AUDIT-C was used to define risky drinking. The AUDIT-C contains the first three questions of AUDIT: (1) how often alcohol is consumed (never, once a month, 2–4 times a month, 2–3 times a week, 4 times a week or more); (2) how many glasses of alcohol are typically consumed during a drinking day (1–2, 3–4, 5–6, 7–9 or at least 10 glasses) and (3) how often a woman drinks at least four and a man at least five glasses per occasion (never, at most once a month, monthly, weekly or daily or almost daily). One glass of alcohol was considered to be ∼12 g of ethanol. The total score (0–12 points) from the AUDIT-C questionnaire was calculated by summing the values (0–4 points) for each of the three questions. If the answer to the first question was the first option (never drink alcohol), the remaining questions should be left blank. If there was at least one value missing for any of the questions, the total score was considered as missing. The cut-off points for risky drinking were set at ≥5 points for men and ≥4 points for women.

The questionnaire asked whether the issue of alcohol was brought up during the PHC consultation. Patients could choose from six categories of medical staff that may have asked them and one option if they were not asked. The variable was dichotomized into having the issue brought up or not.

Age was defined as the age at the participants' birthday in 2012 and gender as being male or female.


SS was performed in 9 PHCs. Patients were handed the questionnaire at the reception area and were asked to return them in a separate mailbox when they left the PHC. They were instructed to fill in the AUDIT-C prior to their consultation. Their responses were then supposed to be considered by the staff during the consultation. The staff was instructed to use ≥5 points for men and ≥4 points for women as the cut-offs for risky drinking. If the AUDIT-C was not filled in before the consultation, the clinician was instructed to ask the patient to complete it during the consultation. After the consultation, patients were instructed to complete the rest of the questionnaire and leave it in a mailbox.

In the CEI strands at 7 PHCs, clinicians were encouraged to give increased attention to alcohol issues, and ask questions about alcohol whenever they found this relevant. We have not found any structured, scientifically tested, CEI method (Reinholdz et al., 2011) but based on the findings of Dawson et al. (2008) and our literature review (Reinholdz et al., 2011), we identified eight early signs of risky drinking (depressive and anxiety symptoms, insomnia, interpersonal, work-related and financial problems, hypertension and trauma) and we encouraged the use of these signs by the staff in the CEI strands. The patients were handed the same questionnaire including the AUDIT-C as in the SS strand at the reception but were asked to fill it in after the consultation. Patients could be asked by the clinician to fill in the AUDIT-C during the consultation. The clinician could also ask open questions about alcohol and based on the answers decide if an intervention was needed. After the visit, all patients in this strand were asked to fill in the whole/rest of the questionnaire and leave it in a mailbox on their way out.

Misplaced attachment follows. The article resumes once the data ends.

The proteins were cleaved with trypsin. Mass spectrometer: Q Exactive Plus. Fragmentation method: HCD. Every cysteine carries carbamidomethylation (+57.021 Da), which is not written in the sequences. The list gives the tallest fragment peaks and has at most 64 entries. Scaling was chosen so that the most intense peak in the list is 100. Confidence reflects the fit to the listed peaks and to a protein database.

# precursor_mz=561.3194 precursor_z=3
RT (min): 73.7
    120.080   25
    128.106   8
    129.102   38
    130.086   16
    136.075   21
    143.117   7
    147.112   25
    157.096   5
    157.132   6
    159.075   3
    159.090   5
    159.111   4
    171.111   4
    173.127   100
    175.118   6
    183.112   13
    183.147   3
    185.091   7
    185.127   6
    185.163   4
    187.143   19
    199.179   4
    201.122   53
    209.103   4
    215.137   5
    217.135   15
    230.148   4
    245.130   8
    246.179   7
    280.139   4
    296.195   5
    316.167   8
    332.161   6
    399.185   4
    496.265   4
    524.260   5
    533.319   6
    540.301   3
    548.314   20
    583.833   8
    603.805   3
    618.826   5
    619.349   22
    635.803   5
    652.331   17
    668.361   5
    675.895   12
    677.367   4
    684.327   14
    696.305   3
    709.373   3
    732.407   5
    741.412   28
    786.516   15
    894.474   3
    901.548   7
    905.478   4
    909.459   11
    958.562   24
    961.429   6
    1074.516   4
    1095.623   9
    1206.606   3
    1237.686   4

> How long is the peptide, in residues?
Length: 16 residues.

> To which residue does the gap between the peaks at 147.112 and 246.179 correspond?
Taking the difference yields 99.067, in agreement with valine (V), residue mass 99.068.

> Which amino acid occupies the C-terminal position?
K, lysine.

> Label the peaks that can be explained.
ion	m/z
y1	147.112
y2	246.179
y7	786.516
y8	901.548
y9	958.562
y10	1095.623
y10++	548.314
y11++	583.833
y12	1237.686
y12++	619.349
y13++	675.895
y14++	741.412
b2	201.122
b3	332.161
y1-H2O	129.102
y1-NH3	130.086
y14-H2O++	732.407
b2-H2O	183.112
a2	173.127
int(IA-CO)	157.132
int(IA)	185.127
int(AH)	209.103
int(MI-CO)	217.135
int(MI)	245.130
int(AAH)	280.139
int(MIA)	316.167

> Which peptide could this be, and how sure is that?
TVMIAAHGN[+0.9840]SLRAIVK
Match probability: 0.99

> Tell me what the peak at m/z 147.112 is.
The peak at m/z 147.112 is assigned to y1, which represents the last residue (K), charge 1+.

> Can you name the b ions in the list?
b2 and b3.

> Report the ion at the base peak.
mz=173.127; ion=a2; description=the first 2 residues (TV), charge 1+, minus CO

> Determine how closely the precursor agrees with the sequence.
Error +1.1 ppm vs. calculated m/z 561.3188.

Training was offered to all participating staff on alcohol identification. The training demonstrated ways of giving brief interventions including the principles of motivational interviewing and 5A method (Whitlock et al., 2004). The screening strands were taught the principles of the AUDIT-C questionnaire and its interpretation. The CEI strands were taught about which symptoms or conditions to look for to detect risky drinking. For the brief intervention, all strands were taught the 5A method (Whitlock et al., 2004), an US developed model for giving advice to risk drinkers, which was translated into Swedish before the training sessions. After 5 months, we performed a booster training session focussed on the core concepts of 5A and discussions on how the activities had worked out were included.


All analyses were performed using SPSS v. 19.0. Chi-square tests were used to obtain P-values for differences between groups. Odds ratios with corresponding confidence intervals (CIs) were used in binary logistic regression models. Independent variable t tests and CIs (95%) were used for differences between groups in continuous outcome variables. In multiple linear regression models, age and gender were used as covariates, which were also the case for binary logistic regressions. Logically, gender was not used as a covariate when analysing within gender.

At an initial state of this study, we intended to analyse if an additional intervention period affected how often the issue of alcohol was brought up during consultation. However, when comparing the two intervention periods, no significant differences in gender composition (P = 0.754), mean age (P = 0.232), proportion of risk drinkers (P = 0.210), mean value of AUDIT-C (P = 0.340) or the proportion of patients having the issue of alcohol brought up (P = 0.313) were seen (data not shown for either difference). Thus, to increase the statistical power in the analyses, the two intervention periods were merged and analysed together.